Sanjay Kadaveru, President of the AFI spoke about how he was excited about the sandbox model as it was not just a great idea, but a model demonstrated on the ground. His efforts at AFI are basically to evangelise this model and identify people like Desh to launch these hubs in different parts of the country.

Providing what an entrepreneur needs

Deshpande: “What helps an entrepreneur is an ecosystem that helps you experiment, so if you fail, you want to fail small and have an ecosystem that nurtures that experimenting, and that’s what we do at the Sandbox. What you need in place is possibilities for experimentation, HR, distribution channel, access to capital”

Prakasam spoke about how he sees it from 3 angles (1) It’s necessary to bring market alignment to grassroot innovations, (2) It’s important to reach the last mile and work with the population (see how Gramalaya works with the last mile on sanitation) and (3) Co-creation- perhaps the problem can’t be solved only by the local population- but definitely not by totally excluding them either.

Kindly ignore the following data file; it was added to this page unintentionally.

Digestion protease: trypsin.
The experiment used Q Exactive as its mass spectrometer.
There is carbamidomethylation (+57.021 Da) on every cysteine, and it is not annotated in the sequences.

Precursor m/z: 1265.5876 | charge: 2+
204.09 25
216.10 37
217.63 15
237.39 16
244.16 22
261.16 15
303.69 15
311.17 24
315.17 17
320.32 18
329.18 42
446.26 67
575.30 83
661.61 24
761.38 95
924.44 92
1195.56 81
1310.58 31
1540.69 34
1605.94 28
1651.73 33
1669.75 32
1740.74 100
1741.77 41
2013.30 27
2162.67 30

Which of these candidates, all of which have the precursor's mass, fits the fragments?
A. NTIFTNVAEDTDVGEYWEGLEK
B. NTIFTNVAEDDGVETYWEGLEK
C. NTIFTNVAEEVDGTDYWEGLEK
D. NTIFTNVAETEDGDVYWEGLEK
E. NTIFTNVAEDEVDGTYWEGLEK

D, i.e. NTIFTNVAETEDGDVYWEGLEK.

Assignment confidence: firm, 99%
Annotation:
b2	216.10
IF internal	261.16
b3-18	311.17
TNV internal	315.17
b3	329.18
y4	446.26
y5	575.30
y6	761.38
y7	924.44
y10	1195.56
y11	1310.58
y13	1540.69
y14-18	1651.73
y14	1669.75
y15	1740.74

Accelerating the scale of these hubs

Deshpande: “India is in a pretty unique position that we have good technology, competent professionals, and big problems staring us in the face every day we have the freedom to do anything in India (which you can’t in China). All this means that even if a small percentage of the population working on something, it has a massive impact.”

Dispelling notions that ‘replicating hubs’ across India will be a ‘cut and paste’ solution, Kadaveru says, “When we say we want to replicate hubs- it doesn’t mean we can lift a solution from a place and transplant it somewhere else and expect it to work, it has to be contextualized to local needs . The flavour of the hub also depends on the hub champions. Like the Varanasi hub championed by Dilip Modi (of Spice Telecom) is going to be very focused on telecom.”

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Speaking about the need for a local connection of the hub champion, Prakasam says, “It also helps if the hub champion is from the region – like Madurai for me or Hubli for Desh – the champion has to have the local understanding and know the local language.”